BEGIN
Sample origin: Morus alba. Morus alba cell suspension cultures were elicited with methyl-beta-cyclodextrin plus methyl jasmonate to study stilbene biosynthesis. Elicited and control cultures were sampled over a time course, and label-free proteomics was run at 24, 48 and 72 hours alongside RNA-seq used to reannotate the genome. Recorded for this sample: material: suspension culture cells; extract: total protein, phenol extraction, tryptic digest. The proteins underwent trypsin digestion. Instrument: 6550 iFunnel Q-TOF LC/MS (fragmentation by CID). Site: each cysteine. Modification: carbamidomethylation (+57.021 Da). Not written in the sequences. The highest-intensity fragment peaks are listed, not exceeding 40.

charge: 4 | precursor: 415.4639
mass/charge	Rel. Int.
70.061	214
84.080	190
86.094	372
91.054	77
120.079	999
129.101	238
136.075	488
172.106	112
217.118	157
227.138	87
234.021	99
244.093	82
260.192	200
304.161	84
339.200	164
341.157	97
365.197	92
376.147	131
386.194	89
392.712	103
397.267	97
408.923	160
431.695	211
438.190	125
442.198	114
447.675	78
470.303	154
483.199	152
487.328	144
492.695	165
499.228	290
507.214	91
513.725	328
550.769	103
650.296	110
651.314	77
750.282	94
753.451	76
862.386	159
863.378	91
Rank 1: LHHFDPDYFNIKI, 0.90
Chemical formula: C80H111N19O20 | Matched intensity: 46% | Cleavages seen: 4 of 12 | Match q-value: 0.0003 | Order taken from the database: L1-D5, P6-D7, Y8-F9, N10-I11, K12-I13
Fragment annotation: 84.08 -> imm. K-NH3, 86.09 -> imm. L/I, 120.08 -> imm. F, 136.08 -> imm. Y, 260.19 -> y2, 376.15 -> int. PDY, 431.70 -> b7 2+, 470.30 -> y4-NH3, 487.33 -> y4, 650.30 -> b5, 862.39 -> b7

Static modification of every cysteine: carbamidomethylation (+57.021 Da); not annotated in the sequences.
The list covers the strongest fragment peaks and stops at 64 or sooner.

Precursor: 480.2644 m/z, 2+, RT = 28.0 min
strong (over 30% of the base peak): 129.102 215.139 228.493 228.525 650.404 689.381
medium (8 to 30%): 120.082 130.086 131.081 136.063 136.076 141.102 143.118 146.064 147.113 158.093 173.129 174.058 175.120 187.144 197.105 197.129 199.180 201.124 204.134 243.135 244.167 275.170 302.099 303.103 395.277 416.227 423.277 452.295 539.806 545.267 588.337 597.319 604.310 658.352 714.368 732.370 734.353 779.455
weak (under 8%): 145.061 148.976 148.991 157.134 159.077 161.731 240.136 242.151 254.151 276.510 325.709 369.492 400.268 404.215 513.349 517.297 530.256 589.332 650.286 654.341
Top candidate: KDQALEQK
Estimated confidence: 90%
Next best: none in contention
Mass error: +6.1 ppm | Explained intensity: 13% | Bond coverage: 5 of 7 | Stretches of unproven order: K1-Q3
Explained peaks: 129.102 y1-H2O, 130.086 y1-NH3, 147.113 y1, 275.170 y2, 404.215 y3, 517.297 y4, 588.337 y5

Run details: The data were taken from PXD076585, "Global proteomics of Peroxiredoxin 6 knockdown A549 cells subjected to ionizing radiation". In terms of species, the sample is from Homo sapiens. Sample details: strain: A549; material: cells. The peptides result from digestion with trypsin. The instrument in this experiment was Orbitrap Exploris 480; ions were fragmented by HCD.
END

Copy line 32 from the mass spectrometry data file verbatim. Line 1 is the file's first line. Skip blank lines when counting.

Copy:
487.328	144